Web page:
Protesters and police clash in Kiev, Ukraine. (GENYA SAVILOV/AFP/Getty Images)

Thousands of protesters have gathered in the Ukrainian capital of Kiev, where they are calling for President Viktor Yanukovich to resign after he rejected a deal for closer integration with the European Union. The crisis has to do with Ukraine's geopolitics – will it lean toward Europe or toward Russia? – as well as its troubled transition to democracy. Colleague Kathy Lally has a nice Q-and-A explainer on the protests.

As you read and hear more on Ukraine's protests, though, it can be easy to fall into some misconceptions about what's happening there and what it means. Phil Arena, an assistant professor of political science at SUNY Buffalo, warned against some of the most common misconceptions on Twitter. Here are some his tweets, reproduced and explained with Arena's permission.

Misconception #1: Most Ukrainians oppose the government. Many actually support it.



Misconception #2: The protests are driven by pro-Western, pro-democracy sentiment. They actually have a lot to do with simple economics and what Ukrainians think will be in their best financial interests.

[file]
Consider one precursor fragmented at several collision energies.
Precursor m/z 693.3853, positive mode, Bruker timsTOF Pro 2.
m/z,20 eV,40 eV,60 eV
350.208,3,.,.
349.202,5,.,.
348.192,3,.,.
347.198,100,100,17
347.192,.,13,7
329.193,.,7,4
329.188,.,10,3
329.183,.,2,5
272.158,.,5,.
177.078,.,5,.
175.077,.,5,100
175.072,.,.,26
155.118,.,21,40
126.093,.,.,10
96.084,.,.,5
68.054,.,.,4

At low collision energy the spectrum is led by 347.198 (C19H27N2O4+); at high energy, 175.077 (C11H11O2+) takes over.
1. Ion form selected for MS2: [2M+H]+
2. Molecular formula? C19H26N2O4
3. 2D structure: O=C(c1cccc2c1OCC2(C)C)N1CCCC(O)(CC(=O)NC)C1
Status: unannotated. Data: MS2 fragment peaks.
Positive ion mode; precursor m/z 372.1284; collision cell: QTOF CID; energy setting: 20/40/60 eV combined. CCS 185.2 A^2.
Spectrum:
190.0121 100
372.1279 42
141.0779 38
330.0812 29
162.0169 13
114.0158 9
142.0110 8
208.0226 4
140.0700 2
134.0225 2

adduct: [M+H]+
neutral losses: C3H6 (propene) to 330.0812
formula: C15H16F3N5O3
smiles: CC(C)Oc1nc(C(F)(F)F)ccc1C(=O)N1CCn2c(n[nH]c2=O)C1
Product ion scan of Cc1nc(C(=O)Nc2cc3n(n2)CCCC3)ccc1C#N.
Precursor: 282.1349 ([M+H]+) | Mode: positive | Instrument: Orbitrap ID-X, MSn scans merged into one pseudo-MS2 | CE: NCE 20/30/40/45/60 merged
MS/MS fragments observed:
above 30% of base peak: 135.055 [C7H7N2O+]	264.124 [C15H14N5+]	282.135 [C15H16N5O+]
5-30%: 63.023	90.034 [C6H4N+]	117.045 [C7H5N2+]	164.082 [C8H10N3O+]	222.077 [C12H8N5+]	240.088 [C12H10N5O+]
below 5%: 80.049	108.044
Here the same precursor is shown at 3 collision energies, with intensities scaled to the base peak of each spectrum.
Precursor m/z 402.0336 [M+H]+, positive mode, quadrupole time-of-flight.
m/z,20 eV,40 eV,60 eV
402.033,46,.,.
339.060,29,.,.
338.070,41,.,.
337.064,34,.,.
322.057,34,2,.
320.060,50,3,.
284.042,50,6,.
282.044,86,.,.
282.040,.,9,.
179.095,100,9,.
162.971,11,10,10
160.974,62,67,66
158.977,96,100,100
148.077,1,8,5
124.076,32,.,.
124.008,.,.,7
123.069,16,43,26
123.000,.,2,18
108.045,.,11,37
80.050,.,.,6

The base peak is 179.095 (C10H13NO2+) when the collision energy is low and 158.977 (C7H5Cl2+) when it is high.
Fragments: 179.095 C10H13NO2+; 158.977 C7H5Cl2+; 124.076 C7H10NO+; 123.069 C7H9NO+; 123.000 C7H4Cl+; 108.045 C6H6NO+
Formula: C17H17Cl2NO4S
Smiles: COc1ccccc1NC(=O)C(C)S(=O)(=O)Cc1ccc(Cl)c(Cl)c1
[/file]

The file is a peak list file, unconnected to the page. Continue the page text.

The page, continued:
Misconception #3: It's all about politics, ideology and Ukraine's national identity.



Misconception #4: Ukrainian politics are divided between pro-Europe and pro-Russia factions. Arena points to the 2010 conviction of Prime Minister Yulia Tymoshenko, a rival of current-president Yanukovich. They're from opposing parties but both made gestures toward cooperation with Moscow.



Of course, none of this is to argue that what's happening is all about simple economic interests or that the protesters are politically insignificant. Ukraine's position between Russia and Europe matters a great deal for the crisis, not least because both Russia and the U.S. are trying to pull the country in their direction. Divisions between Ukrainian political parties over how to deal with that geopolitical tug-of-war are also playing a role. But keep Arena's caveats in mind as you read more about what's happening there.